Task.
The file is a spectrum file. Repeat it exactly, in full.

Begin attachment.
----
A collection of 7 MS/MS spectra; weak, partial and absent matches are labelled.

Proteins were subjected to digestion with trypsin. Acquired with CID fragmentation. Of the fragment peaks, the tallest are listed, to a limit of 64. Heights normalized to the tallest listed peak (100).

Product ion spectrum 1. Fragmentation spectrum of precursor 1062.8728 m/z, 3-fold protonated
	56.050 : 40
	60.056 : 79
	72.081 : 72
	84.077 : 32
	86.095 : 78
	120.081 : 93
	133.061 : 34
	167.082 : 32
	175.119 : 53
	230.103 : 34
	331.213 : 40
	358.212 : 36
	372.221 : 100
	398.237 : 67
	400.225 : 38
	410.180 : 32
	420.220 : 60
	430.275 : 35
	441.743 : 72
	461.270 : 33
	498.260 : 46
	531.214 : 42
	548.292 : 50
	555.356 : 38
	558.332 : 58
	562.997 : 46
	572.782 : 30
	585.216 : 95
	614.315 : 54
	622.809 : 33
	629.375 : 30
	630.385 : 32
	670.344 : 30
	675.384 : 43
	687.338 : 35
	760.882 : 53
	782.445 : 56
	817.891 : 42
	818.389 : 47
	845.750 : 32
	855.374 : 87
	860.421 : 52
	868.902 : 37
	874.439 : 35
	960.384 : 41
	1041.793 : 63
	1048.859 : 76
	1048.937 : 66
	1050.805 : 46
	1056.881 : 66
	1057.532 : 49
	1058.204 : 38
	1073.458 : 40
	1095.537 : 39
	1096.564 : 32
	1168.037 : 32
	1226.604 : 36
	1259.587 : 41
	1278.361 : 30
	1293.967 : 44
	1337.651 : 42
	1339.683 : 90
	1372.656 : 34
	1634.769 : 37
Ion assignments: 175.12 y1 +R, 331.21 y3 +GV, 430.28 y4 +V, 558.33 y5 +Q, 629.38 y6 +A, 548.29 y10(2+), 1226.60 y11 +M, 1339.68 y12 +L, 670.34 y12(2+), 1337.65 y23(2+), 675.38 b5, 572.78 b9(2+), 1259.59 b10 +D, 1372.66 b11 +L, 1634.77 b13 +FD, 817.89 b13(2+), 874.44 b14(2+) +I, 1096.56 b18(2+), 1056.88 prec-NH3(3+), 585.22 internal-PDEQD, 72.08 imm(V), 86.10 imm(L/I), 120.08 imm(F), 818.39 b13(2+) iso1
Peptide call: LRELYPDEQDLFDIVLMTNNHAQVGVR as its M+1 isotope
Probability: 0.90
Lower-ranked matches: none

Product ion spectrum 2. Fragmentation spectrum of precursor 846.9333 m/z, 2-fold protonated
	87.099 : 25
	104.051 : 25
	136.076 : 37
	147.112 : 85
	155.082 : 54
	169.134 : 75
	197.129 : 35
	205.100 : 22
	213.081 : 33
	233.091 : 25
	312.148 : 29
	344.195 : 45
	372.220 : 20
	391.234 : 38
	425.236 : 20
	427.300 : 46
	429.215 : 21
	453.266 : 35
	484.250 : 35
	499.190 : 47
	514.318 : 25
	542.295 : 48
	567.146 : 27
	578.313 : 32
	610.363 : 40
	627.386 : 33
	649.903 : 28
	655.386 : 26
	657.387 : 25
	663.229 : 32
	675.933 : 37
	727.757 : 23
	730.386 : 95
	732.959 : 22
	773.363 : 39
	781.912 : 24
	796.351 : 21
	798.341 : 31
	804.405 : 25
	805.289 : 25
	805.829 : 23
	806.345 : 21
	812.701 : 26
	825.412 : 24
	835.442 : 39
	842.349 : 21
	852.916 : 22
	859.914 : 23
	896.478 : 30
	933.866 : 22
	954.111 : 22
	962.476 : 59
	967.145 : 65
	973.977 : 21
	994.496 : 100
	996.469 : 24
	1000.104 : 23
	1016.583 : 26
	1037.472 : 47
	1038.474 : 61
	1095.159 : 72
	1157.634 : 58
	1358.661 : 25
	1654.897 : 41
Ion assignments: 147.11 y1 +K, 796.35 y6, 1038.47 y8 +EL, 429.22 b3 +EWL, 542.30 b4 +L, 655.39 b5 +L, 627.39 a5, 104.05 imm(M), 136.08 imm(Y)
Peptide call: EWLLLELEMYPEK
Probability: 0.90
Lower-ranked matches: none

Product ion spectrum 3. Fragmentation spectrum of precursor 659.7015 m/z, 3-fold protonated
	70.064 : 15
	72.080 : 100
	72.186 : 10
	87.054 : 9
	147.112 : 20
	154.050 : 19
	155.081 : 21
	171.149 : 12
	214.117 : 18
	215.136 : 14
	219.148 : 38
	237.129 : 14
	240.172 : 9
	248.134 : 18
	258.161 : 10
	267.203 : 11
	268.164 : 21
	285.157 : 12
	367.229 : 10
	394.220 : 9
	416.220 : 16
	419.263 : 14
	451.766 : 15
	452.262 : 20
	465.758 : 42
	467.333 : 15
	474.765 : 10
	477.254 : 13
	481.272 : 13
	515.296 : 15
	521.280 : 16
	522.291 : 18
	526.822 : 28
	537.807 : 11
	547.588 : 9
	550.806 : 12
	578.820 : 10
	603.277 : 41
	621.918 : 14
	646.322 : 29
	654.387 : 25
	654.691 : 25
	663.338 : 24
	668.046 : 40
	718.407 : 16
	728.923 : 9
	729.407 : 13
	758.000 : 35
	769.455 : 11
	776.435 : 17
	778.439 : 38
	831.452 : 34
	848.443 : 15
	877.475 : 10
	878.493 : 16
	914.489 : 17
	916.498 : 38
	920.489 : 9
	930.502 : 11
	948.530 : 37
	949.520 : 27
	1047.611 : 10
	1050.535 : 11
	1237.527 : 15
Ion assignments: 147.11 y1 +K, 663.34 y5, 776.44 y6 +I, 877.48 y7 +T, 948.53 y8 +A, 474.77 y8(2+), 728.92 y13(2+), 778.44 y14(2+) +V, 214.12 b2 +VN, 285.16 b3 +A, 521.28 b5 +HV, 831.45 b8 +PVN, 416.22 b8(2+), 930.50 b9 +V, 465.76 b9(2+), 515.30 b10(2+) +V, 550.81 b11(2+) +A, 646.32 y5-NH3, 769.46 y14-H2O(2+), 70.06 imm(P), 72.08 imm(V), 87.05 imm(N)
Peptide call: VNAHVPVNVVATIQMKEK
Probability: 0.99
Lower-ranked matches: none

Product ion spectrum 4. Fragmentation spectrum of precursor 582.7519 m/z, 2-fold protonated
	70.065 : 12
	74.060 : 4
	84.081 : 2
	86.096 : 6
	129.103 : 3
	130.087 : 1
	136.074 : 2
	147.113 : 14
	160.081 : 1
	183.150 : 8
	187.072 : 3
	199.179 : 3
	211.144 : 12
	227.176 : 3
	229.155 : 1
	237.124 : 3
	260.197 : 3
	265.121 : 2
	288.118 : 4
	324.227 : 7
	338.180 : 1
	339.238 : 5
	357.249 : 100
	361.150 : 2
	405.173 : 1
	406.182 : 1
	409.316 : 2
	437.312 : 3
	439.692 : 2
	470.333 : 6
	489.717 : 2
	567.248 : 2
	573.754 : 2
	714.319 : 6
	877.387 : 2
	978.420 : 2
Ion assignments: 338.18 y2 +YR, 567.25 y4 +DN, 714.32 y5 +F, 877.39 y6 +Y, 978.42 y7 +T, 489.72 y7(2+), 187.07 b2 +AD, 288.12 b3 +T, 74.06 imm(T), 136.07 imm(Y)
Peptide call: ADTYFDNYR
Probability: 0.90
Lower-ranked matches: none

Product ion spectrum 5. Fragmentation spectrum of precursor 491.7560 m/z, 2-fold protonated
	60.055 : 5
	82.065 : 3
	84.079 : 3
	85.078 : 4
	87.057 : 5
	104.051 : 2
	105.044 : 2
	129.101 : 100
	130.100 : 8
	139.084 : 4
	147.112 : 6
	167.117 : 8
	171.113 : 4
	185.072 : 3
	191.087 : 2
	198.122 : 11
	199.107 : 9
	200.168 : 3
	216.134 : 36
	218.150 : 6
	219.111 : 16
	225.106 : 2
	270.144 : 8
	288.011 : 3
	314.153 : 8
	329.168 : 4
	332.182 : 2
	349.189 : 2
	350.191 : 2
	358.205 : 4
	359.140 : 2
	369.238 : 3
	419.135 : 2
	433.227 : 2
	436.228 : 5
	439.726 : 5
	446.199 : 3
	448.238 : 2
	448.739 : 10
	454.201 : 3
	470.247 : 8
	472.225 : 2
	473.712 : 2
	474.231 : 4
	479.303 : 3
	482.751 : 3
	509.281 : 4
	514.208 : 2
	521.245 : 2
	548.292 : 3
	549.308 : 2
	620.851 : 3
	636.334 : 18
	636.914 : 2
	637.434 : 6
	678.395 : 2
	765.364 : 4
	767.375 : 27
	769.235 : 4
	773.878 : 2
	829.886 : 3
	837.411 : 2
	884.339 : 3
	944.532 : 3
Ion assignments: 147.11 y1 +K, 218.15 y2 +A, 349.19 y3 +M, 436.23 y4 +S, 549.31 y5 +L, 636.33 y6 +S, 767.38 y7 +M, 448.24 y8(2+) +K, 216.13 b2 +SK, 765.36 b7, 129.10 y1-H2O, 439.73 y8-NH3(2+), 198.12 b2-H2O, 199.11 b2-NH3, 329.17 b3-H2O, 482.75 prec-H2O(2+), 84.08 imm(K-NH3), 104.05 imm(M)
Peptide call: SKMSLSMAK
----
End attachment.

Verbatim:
A collection of 7 MS/MS spectra; weak, partial and absent matches are labelled.

Proteins were subjected to digestion with trypsin. Acquired with CID fragmentation. Of the fragment peaks, the tallest are listed, to a limit of 64. Heights normalized to the tallest listed peak (100).

Product ion spectrum 1. Fragmentation spectrum of precursor 1062.8728 m/z, 3-fold protonated
	56.050 : 40
	60.056 : 79
	72.081 : 72
	84.077 : 32
	86.095 : 78
	120.081 : 93
	133.061 : 34
	167.082 : 32
	175.119 : 53
	230.103 : 34
	331.213 : 40
	358.212 : 36
	372.221 : 100
	398.237 : 67
	400.225 : 38
	410.180 : 32
	420.220 : 60
	430.275 : 35
	441.743 : 72
	461.270 : 33
	498.260 : 46
	531.214 : 42
	548.292 : 50
	555.356 : 38
	558.332 : 58
	562.997 : 46
	572.782 : 30
	585.216 : 95
	614.315 : 54
	622.809 : 33
	629.375 : 30
	630.385 : 32
	670.344 : 30
	675.384 : 43
	687.338 : 35
	760.882 : 53
	782.445 : 56
	817.891 : 42
	818.389 : 47
	845.750 : 32
	855.374 : 87
	860.421 : 52
	868.902 : 37
	874.439 : 35
	960.384 : 41
	1041.793 : 63
	1048.859 : 76
	1048.937 : 66
	1050.805 : 46
	1056.881 : 66
	1057.532 : 49
	1058.204 : 38
	1073.458 : 40
	1095.537 : 39
	1096.564 : 32
	1168.037 : 32
	1226.604 : 36
	1259.587 : 41
	1278.361 : 30
	1293.967 : 44
	1337.651 : 42
	1339.683 : 90
	1372.656 : 34
	1634.769 : 37
Ion assignments: 175.12 y1 +R, 331.21 y3 +GV, 430.28 y4 +V, 558.33 y5 +Q, 629.38 y6 +A, 548.29 y10(2+), 1226.60 y11 +M, 1339.68 y12 +L, 670.34 y12(2+), 1337.65 y23(2+), 675.38 b5, 572.78 b9(2+), 1259.59 b10 +D, 1372.66 b11 +L, 1634.77 b13 +FD, 817.89 b13(2+), 874.44 b14(2+) +I, 1096.56 b18(2+), 1056.88 prec-NH3(3+), 585.22 internal-PDEQD, 72.08 imm(V), 86.10 imm(L/I), 120.08 imm(F), 818.39 b13(2+) iso1
Peptide call: LRELYPDEQDLFDIVLMTNNHAQVGVR as its M+1 isotope
Probability: 0.90
Lower-ranked matches: none

Product ion spectrum 2. Fragmentation spectrum of precursor 846.9333 m/z, 2-fold protonated
	87.099 : 25
	104.051 : 25
	136.076 : 37
	147.112 : 85
	155.082 : 54
	169.134 : 75
	197.129 : 35
	205.100 : 22
	213.081 : 33
	233.091 : 25
	312.148 : 29
	344.195 : 45
	372.220 : 20
	391.234 : 38
	425.236 : 20
	427.300 : 46
	429.215 : 21
	453.266 : 35
	484.250 : 35
	499.190 : 47
	514.318 : 25
	542.295 : 48
	567.146 : 27
	578.313 : 32
	610.363 : 40
	627.386 : 33
	649.903 : 28
	655.386 : 26
	657.387 : 25
	663.229 : 32
	675.933 : 37
	727.757 : 23
	730.386 : 95
	732.959 : 22
	773.363 : 39
	781.912 : 24
	796.351 : 21
	798.341 : 31
	804.405 : 25
	805.289 : 25
	805.829 : 23
	806.345 : 21
	812.701 : 26
	825.412 : 24
	835.442 : 39
	842.349 : 21
	852.916 : 22
	859.914 : 23
	896.478 : 30
	933.866 : 22
	954.111 : 22
	962.476 : 59
	967.145 : 65
	973.977 : 21
	994.496 : 100
	996.469 : 24
	1000.104 : 23
	1016.583 : 26
	1037.472 : 47
	1038.474 : 61
	1095.159 : 72
	1157.634 : 58
	1358.661 : 25
	1654.897 : 41
Ion assignments: 147.11 y1 +K, 796.35 y6, 1038.47 y8 +EL, 429.22 b3 +EWL, 542.30 b4 +L, 655.39 b5 +L, 627.39 a5, 104.05 imm(M), 136.08 imm(Y)
Peptide call: EWLLLELEMYPEK
Probability: 0.90
Lower-ranked matches: none

Product ion spectrum 3. Fragmentation spectrum of precursor 659.7015 m/z, 3-fold protonated
	70.064 : 15
	72.080 : 100
	72.186 : 10
	87.054 : 9
	147.112 : 20
	154.050 : 19
	155.081 : 21
	171.149 : 12
	214.117 : 18
	215.136 : 14
	219.148 : 38
	237.129 : 14
	240.172 : 9
	248.134 : 18
	258.161 : 10
	267.203 : 11
	268.164 : 21
	285.157 : 12
	367.229 : 10
	394.220 : 9
	416.220 : 16
	419.263 : 14
	451.766 : 15
	452.262 : 20
	465.758 : 42
	467.333 : 15
	474.765 : 10
	477.254 : 13
	481.272 : 13
	515.296 : 15
	521.280 : 16
	522.291 : 18
	526.822 : 28
	537.807 : 11
	547.588 : 9
	550.806 : 12
	578.820 : 10
	603.277 : 41
	621.918 : 14
	646.322 : 29
	654.387 : 25
	654.691 : 25
	663.338 : 24
	668.046 : 40
	718.407 : 16
	728.923 : 9
	729.407 : 13
	758.000 : 35
	769.455 : 11
	776.435 : 17
	778.439 : 38
	831.452 : 34
	848.443 : 15
	877.475 : 10
	878.493 : 16
	914.489 : 17
	916.498 : 38
	920.489 : 9
	930.502 : 11
	948.530 : 37
	949.520 : 27
	1047.611 : 10
	1050.535 : 11
	1237.527 : 15
Ion assignments: 147.11 y1 +K, 663.34 y5, 776.44 y6 +I, 877.48 y7 +T, 948.53 y8 +A, 474.77 y8(2+), 728.92 y13(2+), 778.44 y14(2+) +V, 214.12 b2 +VN, 285.16 b3 +A, 521.28 b5 +HV, 831.45 b8 +PVN, 416.22 b8(2+), 930.50 b9 +V, 465.76 b9(2+), 515.30 b10(2+) +V, 550.81 b11(2+) +A, 646.32 y5-NH3, 769.46 y14-H2O(2+), 70.06 imm(P), 72.08 imm(V), 87.05 imm(N)
Peptide call: VNAHVPVNVVATIQMKEK
Probability: 0.99
Lower-ranked matches: none

Product ion spectrum 4. Fragmentation spectrum of precursor 582.7519 m/z, 2-fold protonated
	70.065 : 12
	74.060 : 4
	84.081 : 2
	86.096 : 6
	129.103 : 3
	130.087 : 1
	136.074 : 2
	147.113 : 14
	160.081 : 1
	183.150 : 8
	187.072 : 3
	199.179 : 3
	211.144 : 12
	227.176 : 3
	229.155 : 1
	237.124 : 3
	260.197 : 3
	265.121 : 2
	288.118 : 4
	324.227 : 7
	338.180 : 1
	339.238 : 5
	357.249 : 100
	361.150 : 2
	405.173 : 1
	406.182 : 1
	409.316 : 2
	437.312 : 3
	439.692 : 2
	470.333 : 6
	489.717 : 2
	567.248 : 2
	573.754 : 2
	714.319 : 6
	877.387 : 2
	978.420 : 2
Ion assignments: 338.18 y2 +YR, 567.25 y4 +DN, 714.32 y5 +F, 877.39 y6 +Y, 978.42 y7 +T, 489.72 y7(2+), 187.07 b2 +AD, 288.12 b3 +T, 74.06 imm(T), 136.07 imm(Y)
Peptide call: ADTYFDNYR
Probability: 0.90
Lower-ranked matches: none

Product ion spectrum 5. Fragmentation spectrum of precursor 491.7560 m/z, 2-fold protonated
	60.055 : 5
	82.065 : 3
	84.079 : 3
	85.078 : 4
	87.057 : 5
	104.051 : 2
	105.044 : 2
	129.101 : 100
	130.100 : 8
	139.084 : 4
	147.112 : 6
	167.117 : 8
	171.113 : 4
	185.072 : 3
	191.087 : 2
	198.122 : 11
	199.107 : 9
	200.168 : 3
	216.134 : 36
	218.150 : 6
	219.111 : 16
	225.106 : 2
	270.144 : 8
	288.011 : 3
	314.153 : 8
	329.168 : 4
	332.182 : 2
	349.189 : 2
	350.191 : 2
	358.205 : 4
	359.140 : 2
	369.238 : 3
	419.135 : 2
	433.227 : 2
	436.228 : 5
	439.726 : 5
	446.199 : 3
	448.238 : 2
	448.739 : 10
	454.201 : 3
	470.247 : 8
	472.225 : 2
	473.712 : 2
	474.231 : 4
	479.303 : 3
	482.751 : 3
	509.281 : 4
	514.208 : 2
	521.245 : 2
	548.292 : 3
	549.308 : 2
	620.851 : 3
	636.334 : 18
	636.914 : 2
	637.434 : 6
	678.395 : 2
	765.364 : 4
	767.375 : 27
	769.235 : 4
	773.878 : 2
	829.886 : 3
	837.411 : 2
	884.339 : 3
	944.532 : 3
Ion assignments: 147.11 y1 +K, 218.15 y2 +A, 349.19 y3 +M, 436.23 y4 +S, 549.31 y5 +L, 636.33 y6 +S, 767.38 y7 +M, 448.24 y8(2+) +K, 216.13 b2 +SK, 765.36 b7, 129.10 y1-H2O, 439.73 y8-NH3(2+), 198.12 b2-H2O, 199.11 b2-NH3, 329.17 b3-H2O, 482.75 prec-H2O(2+), 84.08 imm(K-NH3), 104.05 imm(M)
Peptide call: SKMSLSMAK